“The Flea” (dir. Ben Steiner, 2008, 8:22)
Last month, British director Ben Steiner won the top prize in the “Horror Shorts” category at Fantastic Fest for his film “The Stomach,” about a man who carries the spirits of the dead in his gaseous belly. Steiner has said of “The Stomach,” “As in my previous short film ‘The Flea,’ I wanted to tell an expansive story while only showing a fragment of it. I also wanted to embed a supernatural scenario into a totally believable, everyday world. I’ve always liked the contrast of the weird and supernatural with the down at heel and humdrum.”
For a better sense of what Steiner means, watch “The Flea.” Released in 2008 (and included in the U.K. anthology Horrorshow), “The Flea” stars Simon Meacock as a determined demon-slayer who believes that the evil he’s hunting is taking root in the bodies of the elderly, the infirm, and the newborn. This means that he goes around murdering society’s weakest—which makes him wildly unpopular, and loses him the support of his former partner (played by Mark Fleischmann). But the fallout between the former partners may be about more than just the ethics of driving wooden stakes through babies.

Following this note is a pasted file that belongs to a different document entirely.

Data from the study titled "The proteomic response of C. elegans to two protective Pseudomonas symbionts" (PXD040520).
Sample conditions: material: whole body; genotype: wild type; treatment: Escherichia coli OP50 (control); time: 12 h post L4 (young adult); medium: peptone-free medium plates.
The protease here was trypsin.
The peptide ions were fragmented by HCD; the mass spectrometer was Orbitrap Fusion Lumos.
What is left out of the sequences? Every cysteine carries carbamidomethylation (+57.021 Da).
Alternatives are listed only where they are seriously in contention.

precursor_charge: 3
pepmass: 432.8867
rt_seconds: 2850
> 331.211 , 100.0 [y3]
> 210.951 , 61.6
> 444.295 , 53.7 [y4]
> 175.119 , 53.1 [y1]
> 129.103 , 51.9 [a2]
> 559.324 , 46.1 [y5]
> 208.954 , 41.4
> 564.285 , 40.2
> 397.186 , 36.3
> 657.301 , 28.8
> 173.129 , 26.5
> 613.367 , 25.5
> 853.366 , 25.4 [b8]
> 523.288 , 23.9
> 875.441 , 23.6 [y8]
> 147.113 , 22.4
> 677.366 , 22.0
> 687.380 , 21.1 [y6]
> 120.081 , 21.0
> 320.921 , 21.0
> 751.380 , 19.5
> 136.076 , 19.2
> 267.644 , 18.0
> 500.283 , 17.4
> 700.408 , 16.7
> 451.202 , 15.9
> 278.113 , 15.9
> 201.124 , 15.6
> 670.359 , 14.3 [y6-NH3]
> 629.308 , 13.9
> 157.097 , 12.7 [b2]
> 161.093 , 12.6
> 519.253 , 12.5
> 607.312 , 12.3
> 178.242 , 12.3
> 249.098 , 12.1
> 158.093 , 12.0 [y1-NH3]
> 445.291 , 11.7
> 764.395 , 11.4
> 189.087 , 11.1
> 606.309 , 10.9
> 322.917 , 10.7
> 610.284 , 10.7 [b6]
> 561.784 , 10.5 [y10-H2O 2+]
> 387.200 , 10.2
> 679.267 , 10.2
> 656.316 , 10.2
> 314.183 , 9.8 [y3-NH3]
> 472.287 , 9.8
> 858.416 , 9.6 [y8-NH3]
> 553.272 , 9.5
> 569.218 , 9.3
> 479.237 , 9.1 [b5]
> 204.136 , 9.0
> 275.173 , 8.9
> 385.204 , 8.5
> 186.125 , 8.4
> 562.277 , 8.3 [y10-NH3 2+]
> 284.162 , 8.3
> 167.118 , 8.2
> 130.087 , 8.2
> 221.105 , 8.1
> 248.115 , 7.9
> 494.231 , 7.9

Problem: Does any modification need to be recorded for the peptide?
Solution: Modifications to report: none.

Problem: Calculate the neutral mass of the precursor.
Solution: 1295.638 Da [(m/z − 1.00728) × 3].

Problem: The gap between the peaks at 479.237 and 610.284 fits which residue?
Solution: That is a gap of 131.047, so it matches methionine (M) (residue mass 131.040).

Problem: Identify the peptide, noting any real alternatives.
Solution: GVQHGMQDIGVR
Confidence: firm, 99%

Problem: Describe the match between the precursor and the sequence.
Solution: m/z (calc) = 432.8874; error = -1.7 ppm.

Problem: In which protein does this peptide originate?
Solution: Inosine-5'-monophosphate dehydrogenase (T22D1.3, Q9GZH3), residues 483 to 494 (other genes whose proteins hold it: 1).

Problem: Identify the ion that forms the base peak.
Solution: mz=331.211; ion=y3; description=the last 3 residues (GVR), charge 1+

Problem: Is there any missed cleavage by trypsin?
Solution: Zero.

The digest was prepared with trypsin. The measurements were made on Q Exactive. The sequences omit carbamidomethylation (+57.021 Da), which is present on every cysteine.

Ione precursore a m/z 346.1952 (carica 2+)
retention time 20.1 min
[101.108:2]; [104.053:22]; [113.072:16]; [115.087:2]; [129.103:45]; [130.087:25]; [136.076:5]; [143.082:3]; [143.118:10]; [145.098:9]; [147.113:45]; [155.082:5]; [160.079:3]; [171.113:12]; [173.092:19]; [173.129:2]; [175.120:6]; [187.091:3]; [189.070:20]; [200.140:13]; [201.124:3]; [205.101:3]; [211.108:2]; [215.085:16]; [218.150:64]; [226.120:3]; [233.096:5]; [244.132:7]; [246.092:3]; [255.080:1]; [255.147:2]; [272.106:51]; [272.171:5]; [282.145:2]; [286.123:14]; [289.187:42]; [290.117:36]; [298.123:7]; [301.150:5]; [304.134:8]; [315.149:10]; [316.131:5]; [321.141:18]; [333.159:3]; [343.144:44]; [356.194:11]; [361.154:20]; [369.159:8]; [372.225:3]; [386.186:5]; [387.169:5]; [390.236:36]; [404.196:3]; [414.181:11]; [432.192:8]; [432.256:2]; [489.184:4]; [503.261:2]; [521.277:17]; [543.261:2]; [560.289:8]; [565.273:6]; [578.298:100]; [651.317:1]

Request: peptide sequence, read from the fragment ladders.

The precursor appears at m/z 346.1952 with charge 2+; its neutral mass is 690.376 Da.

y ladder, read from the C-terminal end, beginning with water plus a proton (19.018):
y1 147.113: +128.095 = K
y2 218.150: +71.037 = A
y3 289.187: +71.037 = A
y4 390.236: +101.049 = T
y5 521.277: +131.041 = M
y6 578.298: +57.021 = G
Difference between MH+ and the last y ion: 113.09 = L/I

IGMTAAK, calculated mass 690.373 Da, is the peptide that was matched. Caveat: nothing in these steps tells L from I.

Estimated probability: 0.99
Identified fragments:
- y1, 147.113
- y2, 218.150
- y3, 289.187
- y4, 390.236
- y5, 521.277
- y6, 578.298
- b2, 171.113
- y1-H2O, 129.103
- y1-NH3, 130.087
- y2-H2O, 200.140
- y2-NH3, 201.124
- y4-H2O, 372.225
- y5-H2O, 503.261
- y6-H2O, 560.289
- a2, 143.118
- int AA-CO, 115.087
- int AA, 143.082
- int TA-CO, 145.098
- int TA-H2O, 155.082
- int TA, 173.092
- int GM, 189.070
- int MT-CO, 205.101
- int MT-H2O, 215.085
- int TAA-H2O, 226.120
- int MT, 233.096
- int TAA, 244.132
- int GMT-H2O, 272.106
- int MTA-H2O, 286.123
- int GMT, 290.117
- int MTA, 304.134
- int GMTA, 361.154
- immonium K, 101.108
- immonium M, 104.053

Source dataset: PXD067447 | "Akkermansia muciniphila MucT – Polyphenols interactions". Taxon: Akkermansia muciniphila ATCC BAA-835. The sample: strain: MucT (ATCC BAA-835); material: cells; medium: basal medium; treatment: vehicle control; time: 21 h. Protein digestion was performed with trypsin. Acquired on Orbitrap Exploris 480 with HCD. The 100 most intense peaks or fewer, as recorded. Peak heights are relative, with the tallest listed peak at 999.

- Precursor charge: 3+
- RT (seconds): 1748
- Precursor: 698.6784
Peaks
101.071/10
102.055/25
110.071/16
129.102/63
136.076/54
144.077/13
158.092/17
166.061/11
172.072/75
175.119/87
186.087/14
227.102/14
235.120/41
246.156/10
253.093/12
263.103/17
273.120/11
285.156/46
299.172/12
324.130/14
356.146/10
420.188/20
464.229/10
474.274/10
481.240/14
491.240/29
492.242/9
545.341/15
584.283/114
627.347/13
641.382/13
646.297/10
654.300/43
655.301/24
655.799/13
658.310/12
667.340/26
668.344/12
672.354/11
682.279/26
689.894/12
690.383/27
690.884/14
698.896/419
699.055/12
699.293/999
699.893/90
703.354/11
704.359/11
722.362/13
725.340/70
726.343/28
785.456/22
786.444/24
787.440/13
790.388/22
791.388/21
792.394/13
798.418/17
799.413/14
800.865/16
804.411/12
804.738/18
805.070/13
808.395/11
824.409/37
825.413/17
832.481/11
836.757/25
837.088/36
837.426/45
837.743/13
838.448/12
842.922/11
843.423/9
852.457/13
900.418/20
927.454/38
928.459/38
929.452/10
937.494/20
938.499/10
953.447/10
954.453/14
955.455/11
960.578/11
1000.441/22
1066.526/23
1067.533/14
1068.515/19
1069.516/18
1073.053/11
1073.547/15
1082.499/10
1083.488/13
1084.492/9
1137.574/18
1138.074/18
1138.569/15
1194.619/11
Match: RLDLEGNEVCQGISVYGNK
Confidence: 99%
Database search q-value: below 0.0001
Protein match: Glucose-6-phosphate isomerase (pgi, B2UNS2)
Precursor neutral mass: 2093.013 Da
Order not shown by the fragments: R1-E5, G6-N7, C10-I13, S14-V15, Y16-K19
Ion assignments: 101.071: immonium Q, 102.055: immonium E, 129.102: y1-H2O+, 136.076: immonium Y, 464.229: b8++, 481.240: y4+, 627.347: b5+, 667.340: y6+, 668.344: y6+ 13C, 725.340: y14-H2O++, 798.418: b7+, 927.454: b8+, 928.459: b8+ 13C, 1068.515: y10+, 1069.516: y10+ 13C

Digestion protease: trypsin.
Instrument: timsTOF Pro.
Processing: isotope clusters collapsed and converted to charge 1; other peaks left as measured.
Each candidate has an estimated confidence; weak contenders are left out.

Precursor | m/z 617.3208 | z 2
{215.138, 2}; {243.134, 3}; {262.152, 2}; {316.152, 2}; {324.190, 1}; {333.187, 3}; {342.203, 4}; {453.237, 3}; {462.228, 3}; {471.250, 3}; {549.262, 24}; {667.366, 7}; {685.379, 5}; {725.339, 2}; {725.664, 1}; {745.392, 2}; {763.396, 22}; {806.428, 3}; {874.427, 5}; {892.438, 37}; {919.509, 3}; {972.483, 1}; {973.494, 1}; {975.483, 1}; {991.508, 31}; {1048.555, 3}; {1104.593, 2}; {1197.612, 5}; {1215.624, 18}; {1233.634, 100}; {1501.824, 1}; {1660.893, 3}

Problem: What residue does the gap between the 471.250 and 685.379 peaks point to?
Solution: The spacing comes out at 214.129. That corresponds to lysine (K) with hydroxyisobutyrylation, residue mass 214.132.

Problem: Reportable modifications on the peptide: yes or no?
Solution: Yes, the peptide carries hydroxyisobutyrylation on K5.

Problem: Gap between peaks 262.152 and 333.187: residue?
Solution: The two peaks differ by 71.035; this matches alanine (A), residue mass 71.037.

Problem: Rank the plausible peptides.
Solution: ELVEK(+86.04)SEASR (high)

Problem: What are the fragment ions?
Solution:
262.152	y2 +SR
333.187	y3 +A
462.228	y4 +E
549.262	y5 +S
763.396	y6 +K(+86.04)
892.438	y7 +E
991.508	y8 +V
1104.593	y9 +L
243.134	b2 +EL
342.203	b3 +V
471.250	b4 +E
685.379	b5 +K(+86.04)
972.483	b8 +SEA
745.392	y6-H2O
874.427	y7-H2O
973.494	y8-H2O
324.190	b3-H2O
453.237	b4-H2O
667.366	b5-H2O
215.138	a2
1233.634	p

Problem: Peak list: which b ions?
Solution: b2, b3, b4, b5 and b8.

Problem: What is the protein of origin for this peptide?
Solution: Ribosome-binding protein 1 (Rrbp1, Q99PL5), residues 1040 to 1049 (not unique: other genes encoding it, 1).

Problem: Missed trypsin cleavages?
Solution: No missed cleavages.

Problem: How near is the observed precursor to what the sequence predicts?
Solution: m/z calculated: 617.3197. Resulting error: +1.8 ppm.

In an interview with Fangoria, Steiner said, “My cinematic universe is inherently sad and squalid,” which is part of what makes “The Flea” so effective. The vampire-hunters look shabby, and the world they work in is run-down and ordinary. But Steiner brings to this drabness a real sense of scope, suggesting in just a few lines and flashbacks the larger reality beyond the frame. And Steiner brings real tension, too. The opening montage, which cross-cuts between a woman boiling an egg for breakfast and an infant about to be skewered, is a compressed example of Steiner’s aesthetic, making both the everyday and the horrific equally nail-biting.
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